to clearly separate the roles and mandate of town staff; and,
to separate the town’s statutory approval role from the town’s role in land development.

The business case also outlines that the MDC would operate within Town Hall but independently of other town staff, and would be managed by a part-time CEO under the direction of a Board of Directors (chaired by the Mayor), with the support of a senior management advisory team.

Should the town decide in the future to establish a MDC, it could also be used to deal with other surplus lands, including the former Brantwood School site.

For more information, review the June 20, 2016 Administrative Services Committee meeting agenda.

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Council votes to adopt business case to explore creation of a Municipal Development Corporation

Real estate: More than just sales

Members of the public seem to think that all I do is sell houses. While that is part of my work, the amount of time I spend selling represents just 20 per cent of my job activities.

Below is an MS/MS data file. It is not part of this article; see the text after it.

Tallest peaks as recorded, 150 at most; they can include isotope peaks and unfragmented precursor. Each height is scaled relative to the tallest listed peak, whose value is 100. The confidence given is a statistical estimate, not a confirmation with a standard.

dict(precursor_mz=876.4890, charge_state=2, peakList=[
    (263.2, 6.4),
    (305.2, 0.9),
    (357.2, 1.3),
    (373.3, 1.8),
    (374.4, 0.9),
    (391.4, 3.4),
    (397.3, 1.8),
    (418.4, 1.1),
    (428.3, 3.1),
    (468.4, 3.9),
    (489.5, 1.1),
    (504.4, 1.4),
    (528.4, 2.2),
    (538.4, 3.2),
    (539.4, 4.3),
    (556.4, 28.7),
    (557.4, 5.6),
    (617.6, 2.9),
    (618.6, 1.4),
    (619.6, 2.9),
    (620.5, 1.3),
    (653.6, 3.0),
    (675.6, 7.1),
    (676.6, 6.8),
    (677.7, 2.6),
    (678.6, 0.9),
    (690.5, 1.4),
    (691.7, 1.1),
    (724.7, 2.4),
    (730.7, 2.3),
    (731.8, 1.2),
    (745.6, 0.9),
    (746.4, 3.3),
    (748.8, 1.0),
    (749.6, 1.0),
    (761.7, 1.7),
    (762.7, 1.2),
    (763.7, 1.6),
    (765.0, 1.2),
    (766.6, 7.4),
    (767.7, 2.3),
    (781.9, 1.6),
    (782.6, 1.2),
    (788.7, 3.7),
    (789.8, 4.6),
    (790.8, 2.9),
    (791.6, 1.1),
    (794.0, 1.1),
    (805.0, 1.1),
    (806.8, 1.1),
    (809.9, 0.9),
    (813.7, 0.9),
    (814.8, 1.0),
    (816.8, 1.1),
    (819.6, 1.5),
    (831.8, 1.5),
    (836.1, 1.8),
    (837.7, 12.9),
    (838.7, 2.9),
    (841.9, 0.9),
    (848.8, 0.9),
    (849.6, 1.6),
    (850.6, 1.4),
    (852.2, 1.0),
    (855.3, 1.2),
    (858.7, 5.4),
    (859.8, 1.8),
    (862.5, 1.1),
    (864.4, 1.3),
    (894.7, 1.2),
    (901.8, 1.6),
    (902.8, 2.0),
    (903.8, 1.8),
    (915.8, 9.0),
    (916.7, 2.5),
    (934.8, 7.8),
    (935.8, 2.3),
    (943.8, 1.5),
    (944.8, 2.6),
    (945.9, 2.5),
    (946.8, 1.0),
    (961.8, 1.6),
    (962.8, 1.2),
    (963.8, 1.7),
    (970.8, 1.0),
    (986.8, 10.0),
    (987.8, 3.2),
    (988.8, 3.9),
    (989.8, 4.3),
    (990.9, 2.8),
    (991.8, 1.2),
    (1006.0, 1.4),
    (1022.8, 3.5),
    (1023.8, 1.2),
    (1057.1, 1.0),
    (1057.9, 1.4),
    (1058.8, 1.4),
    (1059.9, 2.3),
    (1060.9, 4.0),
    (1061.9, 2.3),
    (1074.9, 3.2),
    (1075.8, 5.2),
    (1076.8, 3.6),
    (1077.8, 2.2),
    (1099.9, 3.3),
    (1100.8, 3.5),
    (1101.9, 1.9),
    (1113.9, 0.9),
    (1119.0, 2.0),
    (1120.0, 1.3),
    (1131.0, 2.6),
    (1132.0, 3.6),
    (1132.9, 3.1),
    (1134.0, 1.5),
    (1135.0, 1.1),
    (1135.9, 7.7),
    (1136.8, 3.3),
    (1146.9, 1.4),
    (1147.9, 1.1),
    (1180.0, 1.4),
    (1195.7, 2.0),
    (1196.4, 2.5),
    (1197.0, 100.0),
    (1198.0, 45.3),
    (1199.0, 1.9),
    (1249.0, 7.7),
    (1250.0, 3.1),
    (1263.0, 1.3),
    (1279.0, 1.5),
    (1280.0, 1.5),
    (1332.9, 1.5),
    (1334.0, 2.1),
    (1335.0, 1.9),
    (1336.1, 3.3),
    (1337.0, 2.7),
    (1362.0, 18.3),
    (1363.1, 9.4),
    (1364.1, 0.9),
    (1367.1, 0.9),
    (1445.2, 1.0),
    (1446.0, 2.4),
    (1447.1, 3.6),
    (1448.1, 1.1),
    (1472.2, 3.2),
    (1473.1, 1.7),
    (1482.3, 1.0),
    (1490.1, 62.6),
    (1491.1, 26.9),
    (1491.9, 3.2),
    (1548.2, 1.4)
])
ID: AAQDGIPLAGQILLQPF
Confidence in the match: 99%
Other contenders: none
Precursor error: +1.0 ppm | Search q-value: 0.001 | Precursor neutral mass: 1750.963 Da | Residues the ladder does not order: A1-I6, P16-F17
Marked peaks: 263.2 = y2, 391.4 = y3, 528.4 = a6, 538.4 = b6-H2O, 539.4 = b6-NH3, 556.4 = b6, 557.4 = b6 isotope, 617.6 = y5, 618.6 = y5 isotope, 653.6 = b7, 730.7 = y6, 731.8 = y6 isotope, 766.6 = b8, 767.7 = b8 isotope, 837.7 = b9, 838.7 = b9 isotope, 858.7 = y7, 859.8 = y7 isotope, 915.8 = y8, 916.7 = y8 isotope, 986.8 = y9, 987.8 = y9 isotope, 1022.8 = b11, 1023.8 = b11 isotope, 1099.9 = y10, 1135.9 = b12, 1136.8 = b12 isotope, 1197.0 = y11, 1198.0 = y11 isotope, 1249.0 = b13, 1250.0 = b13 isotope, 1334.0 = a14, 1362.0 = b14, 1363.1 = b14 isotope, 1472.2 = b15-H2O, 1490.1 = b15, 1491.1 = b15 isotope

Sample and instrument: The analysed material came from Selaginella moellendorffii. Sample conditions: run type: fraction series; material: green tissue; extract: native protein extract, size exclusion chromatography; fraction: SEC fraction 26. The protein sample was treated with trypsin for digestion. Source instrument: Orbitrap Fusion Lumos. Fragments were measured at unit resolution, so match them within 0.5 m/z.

The role of the REALTOR®, in my view, is not so much a salesperson but more of a consultant – a good Realtor consults with his or her clients, guides them, and helps them to arrive at sound decisions. This consulting role is crucial because the stakes are high – the client is buying or selling a home, one of their biggest financial investments ever.

As a consultant, a good Realtor explains all of the pros and cons of a property or process to the clients and helps them to understand the true value of a property.

When I’m not consulting, the rest of my time is devoted to many other aspects of the job that consumers may not see or understand, but which are equally important in meeting the needs of my clients. Research occupies 35 per cent of my time, while prospecting takes another 35 per cent. The remaining 10 per cent of my time is spent on administrative tasks and duties.

Whereas a retail salesman is all about unloading a product, real estate sales is a different beast. Our focus must be on striving to promote and protect our clients’ best interests. This is a crucial distinction. I have no interest in selling the wrong product to the wrong person at the wrong price.